• To show you have hope for them: “You’ve been through a lot. I see that strength.” or “It took a lot of strength to tell me you are thinking about suicide. I have hope for you.”4. Gather additional information.

Once a patient has self-identified as a suicide risk:

  • Screen for depression, but note that many people who die by suicide don’t have depression; anxiety, however, is a considerable risk factor.
  • Realize that social determinants play a role (housing, finances, relationships), as well as substance and alcohol use.
  • Understand that transitions are a time of suicide risk (getting out of the hospital, substance abuse treatment, foster care, physical rehab, a geographic move, etc).
  1. Ask patients directly what you want to know.

To assist in asking further follow-up questions when a patient self-identifies as being at risk for suicide, two evidence-based questionnaires are available: the Columbia Suicide Severity Rating Scale (C-SSRS) and the Ask Suicide-Screening Questions (ASQ) suicide risk screening tool. Little prefers the ASQ for use with children and adolescents as she feels it’s easier to use. It provides a script for nursing staff and a parent/guardian flyer. Per the National Institute of Mental Health, asking kids questions about suicide is safe and is very important for suicide prevention. Research has shown that asking kids about thoughts of suicide is not harmful and does not put thoughts or ideas into their heads.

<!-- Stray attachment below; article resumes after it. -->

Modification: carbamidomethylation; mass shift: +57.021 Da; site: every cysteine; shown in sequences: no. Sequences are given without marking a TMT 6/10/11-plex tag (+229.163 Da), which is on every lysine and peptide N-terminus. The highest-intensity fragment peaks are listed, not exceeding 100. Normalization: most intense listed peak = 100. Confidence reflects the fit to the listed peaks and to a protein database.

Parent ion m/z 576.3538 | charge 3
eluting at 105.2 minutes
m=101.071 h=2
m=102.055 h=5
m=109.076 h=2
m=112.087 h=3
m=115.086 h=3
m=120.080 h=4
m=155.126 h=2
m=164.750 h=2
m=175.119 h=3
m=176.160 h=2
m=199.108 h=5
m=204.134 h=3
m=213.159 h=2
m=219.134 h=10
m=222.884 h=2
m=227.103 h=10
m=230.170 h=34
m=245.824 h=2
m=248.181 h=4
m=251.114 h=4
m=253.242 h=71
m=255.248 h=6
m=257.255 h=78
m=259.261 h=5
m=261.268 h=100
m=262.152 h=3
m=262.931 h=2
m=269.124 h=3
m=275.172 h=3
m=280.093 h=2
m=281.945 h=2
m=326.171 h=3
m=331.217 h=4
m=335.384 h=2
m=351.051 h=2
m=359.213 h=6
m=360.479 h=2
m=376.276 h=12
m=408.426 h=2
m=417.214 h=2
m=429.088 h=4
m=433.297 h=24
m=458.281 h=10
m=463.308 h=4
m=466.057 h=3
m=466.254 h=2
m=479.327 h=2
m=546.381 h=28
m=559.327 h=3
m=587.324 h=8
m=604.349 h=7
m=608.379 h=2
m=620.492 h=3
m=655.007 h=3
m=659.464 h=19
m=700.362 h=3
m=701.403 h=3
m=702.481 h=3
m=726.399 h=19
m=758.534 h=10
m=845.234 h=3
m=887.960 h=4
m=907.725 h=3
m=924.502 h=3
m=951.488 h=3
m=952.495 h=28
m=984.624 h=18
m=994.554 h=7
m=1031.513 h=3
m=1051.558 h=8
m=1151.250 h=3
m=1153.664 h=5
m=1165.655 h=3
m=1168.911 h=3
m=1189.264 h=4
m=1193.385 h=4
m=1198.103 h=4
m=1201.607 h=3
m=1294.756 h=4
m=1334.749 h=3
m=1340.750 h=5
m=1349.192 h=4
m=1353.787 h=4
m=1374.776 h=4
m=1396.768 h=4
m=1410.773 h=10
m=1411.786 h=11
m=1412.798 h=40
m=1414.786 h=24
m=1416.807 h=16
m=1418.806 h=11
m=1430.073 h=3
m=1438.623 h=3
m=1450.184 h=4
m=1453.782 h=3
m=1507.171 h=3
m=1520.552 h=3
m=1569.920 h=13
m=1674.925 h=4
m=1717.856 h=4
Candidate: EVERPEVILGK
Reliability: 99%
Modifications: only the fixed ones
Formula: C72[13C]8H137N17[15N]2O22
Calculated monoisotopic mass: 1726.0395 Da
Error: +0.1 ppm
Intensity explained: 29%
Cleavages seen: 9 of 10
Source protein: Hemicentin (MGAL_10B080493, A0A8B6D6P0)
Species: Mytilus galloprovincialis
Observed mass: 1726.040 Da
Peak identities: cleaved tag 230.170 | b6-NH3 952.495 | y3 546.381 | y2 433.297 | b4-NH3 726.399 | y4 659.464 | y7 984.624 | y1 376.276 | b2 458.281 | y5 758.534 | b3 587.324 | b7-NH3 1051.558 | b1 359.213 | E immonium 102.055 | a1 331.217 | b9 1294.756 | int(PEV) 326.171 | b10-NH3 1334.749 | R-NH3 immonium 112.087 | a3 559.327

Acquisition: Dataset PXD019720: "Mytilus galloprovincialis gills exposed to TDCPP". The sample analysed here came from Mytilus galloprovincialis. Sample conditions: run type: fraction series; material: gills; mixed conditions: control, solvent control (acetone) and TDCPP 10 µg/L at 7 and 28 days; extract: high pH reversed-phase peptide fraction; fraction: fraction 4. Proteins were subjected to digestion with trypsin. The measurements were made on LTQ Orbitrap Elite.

1. Make follow-up a priority

Have protocols in place for newly identified and follow-up patients. Institute a system to ensure that anyone interacting with a returning patient will know the history and inquire how things are going. Little notes that without the ICD-10 on the problem list, “no one asks if they are safe, no one asks if they are connected to care because the system wasn’t in place and it wasn’t on the problem list.”

Understanding Risk

“Our job in primary care is to make sure that people get the right level of care,” Little said. To ensure the right level of care is provided, it’s essential to understand what suicidal risk – and what it isn’t. Little gave the example that a patient may think about suicide and may even know how they would die by suicide but has no current intention to do so. “That’s the key here,” Little said, “is the intent.”

Little suggests thinking of intent as a teeter-totter balanced out with reasons for living. Some protective factors people give for not wanting to die by suicide are family (kids/spouse/parents), pets (“If I gave up my pet, they would be euthanized”), religion, and career (particularly health care).